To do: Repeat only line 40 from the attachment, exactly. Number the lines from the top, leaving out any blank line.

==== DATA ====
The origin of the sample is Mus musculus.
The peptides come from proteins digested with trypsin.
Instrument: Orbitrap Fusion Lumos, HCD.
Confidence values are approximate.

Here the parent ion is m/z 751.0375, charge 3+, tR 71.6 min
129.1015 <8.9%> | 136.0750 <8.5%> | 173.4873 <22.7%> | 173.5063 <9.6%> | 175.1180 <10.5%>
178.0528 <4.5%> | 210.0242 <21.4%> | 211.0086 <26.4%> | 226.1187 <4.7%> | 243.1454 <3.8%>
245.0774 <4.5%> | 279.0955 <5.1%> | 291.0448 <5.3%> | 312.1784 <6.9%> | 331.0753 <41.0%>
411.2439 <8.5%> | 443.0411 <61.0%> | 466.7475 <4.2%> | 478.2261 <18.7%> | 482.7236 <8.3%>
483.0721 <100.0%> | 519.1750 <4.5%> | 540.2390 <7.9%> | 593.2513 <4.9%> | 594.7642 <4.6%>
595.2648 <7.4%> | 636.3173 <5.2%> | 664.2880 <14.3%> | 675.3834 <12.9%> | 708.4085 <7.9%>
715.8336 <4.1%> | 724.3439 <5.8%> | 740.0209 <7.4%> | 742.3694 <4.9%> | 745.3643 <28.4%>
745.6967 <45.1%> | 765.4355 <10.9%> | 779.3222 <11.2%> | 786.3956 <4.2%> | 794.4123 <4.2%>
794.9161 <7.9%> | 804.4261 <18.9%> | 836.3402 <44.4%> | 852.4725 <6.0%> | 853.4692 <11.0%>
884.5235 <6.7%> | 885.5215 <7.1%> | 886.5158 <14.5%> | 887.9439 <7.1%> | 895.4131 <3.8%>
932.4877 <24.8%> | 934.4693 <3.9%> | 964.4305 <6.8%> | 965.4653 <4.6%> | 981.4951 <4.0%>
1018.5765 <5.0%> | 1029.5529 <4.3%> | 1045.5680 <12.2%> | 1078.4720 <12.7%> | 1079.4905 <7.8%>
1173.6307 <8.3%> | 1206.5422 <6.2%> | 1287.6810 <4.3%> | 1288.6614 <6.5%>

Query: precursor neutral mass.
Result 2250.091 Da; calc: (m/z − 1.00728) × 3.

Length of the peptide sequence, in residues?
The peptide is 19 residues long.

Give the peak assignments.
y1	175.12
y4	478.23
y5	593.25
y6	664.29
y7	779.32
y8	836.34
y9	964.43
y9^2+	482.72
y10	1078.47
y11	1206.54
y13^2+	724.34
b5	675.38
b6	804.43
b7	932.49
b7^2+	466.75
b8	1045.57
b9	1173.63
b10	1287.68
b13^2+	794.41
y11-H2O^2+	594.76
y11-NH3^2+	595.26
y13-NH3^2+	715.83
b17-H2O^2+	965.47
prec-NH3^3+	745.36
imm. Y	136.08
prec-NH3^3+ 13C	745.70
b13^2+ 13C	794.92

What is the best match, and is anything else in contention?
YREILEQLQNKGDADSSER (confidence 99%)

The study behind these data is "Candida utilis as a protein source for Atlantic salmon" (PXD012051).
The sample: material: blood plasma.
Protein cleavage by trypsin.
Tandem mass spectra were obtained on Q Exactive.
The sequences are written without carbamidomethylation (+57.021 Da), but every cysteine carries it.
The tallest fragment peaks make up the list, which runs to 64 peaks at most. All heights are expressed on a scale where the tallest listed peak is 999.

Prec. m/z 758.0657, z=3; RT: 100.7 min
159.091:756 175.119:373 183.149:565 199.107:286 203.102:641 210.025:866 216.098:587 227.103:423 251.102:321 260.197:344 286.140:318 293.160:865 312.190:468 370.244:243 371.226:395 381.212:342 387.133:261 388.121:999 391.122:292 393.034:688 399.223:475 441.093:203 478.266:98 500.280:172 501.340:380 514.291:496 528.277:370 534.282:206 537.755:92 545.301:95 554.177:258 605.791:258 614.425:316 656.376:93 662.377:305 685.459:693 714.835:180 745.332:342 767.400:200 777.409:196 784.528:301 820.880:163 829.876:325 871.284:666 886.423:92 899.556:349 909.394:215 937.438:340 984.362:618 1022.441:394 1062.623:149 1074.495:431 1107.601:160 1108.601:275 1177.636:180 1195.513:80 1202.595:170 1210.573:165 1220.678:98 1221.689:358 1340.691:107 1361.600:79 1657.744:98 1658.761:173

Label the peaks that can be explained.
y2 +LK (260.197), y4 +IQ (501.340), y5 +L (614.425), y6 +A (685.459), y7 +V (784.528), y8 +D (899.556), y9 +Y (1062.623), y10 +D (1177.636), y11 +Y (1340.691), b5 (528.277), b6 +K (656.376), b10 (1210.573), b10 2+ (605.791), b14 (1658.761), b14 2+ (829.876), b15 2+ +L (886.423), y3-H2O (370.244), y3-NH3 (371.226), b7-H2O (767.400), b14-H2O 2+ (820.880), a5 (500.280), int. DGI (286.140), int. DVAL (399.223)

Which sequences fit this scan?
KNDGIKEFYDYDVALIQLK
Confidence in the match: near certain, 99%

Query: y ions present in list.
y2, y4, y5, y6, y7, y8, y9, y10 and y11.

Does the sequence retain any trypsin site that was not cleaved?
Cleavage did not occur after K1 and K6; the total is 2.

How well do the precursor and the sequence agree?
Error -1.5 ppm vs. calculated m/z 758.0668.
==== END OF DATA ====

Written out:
b9	1173.63